To be fair to Hunter’s play, there’s a lot within the text itself that invites serious discussion, particularly in the intersection of religion and queerness. The mere concept of a fat, queer man hiding behind a laptop, essentially closeting himself from his students and the world, is rich and worth exploration, as is that of his deceased partner losing his life under the weight of religious and familial baggage. A filmmaker whose work was built on exploring the nuances of that intersection, like Stephen Cone or Terence Davies, might have done justice to the material by painting these people as more than their respective tragedies. Everything in Aronofsky’s version is a broad declaration, down to the constant cuts back to the television, reminding us of how bad conservatives were during election season (a misguided decision that actively removes the 21st-century timelessness of its setting).

Aronofsky and Hunter aren’t especially interested in sexuality, with queerness both used as a weapon (with Charlie’s daughter actively calling him a faggot, without the film bothering to interrogate how or why she brandishes the loaded word) and a means of laughter, with its most glaring instance being that Charlie is shown jacking off to gay porn when he has his heart attack (and Aronofsky, bless his heart, shows badly cropped pornography with no nudity). The film, of course, wants to assure the viewer that it would never judge Charlie for being a homosexual or fat, while constantly reminding you that these aspects of his life make him a burden to everyone around him. It wants to wallow in grotesquerie without being judgmental about its protagonist. But isn’t pity its own form of judgment?

Everything about the work, from dialogue to style, begs you to understand that Charlie is a Good Man whose past errors, whether of his own doing or brought on by exterior forces like the Church of Latter-Day Saints, matter not in the face of his end-of-life goodness. Much has been made of Fraser’s performance, but there’s no life to what he does here, performing what’s on the page without lending Charlie any interiority. It’s all wide-eyed, empty gazes and voice-cracking delivery to remind you to feel something for him. He’s the most unreal character in a work that begs to be considered authentic and meaningful; a punching bag about to burst from being knocked around too much.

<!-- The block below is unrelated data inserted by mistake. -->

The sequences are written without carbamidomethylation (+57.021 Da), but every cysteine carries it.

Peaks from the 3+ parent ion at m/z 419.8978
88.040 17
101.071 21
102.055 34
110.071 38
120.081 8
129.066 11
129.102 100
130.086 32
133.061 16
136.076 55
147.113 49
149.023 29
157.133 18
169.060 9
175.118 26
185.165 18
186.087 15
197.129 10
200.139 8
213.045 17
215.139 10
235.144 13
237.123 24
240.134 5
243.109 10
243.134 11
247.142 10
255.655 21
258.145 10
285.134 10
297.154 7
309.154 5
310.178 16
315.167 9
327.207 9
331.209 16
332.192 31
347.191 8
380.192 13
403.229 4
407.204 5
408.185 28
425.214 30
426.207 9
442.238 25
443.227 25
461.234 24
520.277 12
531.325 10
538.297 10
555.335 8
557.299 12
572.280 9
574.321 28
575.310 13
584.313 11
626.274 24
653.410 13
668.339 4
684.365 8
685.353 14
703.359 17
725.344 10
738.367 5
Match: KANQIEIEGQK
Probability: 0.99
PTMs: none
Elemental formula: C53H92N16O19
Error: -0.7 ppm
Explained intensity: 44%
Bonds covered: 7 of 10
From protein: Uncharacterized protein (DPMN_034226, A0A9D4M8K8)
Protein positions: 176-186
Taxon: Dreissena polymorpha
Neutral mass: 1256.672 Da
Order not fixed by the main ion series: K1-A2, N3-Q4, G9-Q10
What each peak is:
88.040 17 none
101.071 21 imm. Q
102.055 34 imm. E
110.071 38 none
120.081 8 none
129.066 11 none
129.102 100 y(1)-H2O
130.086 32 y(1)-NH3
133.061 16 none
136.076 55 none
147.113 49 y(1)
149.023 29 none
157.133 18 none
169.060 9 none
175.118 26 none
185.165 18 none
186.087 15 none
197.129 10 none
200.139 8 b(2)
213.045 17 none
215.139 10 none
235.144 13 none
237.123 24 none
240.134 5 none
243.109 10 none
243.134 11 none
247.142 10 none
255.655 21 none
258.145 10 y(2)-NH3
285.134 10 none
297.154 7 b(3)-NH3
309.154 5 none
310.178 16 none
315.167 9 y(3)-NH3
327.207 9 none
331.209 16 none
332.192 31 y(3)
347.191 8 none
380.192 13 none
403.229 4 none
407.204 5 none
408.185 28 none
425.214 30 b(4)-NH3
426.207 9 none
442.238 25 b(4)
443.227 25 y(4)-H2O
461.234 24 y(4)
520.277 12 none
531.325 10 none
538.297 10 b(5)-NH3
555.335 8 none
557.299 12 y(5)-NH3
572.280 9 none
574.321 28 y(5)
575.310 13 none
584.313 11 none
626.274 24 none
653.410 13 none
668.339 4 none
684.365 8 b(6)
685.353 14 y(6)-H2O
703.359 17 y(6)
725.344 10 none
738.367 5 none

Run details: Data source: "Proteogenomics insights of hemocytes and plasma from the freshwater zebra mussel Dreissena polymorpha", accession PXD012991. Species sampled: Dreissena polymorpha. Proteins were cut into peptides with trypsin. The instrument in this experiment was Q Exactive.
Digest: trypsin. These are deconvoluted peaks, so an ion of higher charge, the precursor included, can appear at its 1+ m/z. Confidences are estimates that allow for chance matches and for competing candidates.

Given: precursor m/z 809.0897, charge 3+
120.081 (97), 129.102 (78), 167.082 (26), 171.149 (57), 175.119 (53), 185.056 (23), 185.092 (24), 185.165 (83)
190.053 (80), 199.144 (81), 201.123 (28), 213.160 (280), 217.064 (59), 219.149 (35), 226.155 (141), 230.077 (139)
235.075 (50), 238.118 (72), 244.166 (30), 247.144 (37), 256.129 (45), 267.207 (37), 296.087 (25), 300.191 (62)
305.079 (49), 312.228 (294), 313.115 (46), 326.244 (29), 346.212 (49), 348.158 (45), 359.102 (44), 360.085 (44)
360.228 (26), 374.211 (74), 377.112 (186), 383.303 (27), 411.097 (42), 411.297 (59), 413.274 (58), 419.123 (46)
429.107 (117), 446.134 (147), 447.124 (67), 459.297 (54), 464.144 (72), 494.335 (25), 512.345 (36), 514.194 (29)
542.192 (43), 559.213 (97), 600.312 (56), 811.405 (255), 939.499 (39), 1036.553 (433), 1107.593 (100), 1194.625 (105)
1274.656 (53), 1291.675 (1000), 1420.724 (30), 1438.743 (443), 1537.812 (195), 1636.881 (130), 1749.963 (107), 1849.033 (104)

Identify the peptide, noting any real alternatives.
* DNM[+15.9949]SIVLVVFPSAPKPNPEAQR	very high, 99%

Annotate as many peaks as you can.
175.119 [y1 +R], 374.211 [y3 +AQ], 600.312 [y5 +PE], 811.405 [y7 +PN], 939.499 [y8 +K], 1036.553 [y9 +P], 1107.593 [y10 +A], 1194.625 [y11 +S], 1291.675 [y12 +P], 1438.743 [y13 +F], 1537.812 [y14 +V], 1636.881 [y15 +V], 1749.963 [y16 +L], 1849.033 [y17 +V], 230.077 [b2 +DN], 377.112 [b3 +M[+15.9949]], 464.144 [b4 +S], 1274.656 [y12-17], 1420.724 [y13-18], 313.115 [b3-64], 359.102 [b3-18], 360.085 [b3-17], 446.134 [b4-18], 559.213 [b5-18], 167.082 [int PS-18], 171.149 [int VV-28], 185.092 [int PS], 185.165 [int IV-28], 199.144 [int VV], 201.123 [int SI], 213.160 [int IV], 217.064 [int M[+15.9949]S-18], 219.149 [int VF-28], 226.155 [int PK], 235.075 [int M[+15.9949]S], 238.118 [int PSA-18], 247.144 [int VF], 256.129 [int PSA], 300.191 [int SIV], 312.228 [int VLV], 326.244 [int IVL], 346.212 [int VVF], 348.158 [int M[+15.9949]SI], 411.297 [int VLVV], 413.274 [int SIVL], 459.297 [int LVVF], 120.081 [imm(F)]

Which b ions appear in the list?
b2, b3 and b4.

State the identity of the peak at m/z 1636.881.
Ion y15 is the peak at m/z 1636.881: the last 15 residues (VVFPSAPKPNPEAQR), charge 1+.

He is framed as a Christlike figure, always turning the cheek while being berated: for being a father who was never really there, for being a patient who doesn’t care about his health, for being a man who left his wife for another man. And his temperance comes in direct contrast with the rest of the film’s explicit references and metaphors. Is he Jonah or The Whale? Is he Moby-Dick or Ahab? As much as the text would like to avoid outright calling Charlie a whale—unless his size is weaponized as an insult by a character— Charlie inevitably is the whale in these situations. He is the Moby-Dick to everyone’s Ahab, each one desperate for him to mean something more than what he truly is. He is the whale to everyone’s Jonah, a being sent by God to save them from themselves in the face of their own foolishness.

Everything that Charlie stands for is a product of someone else’s imagination and projection, down to the very audience that expects this story to play out like an episode of My 600 lb. Life. There is no chance for anyone, character or viewer, to understand anything that Charlie goes through, because Charlie is rarely allowed to speak for himself. While this is a common enough situation for any fat person—being spoken over by doctors, friends, and strangers becoming the norm for merely existing—The Whale doesn’t seem interested in any of the grief or regret Charlie navigates unless it serves as a pallid defense from criticism. Again, it’s less about realism and more about changing minds, doing so with all the grace of slipping on a banana peel.

The Whale, both as a play and film, prompts a worthwhile question: at what point does sincere intention become dominated by the reactions and craft of those who both create and ingest any given work of art? It is a work that positions itself as about meaning and connection, of finding the beauty in the minutiae of life (like an essay written by a child that offers comfort), but it has no interest in the humans it features. Aronofsky offers empty symbolism, without any of the spectacle that made the filmmaker’s past works at the very least engaging in their idiocy (with mother!’s absurd and loose retelling of The Bible in its entirety one of the most outright entertaining). The film, just like the play, only means something if the audience projects enough of their own loathing and inadequacies onto it.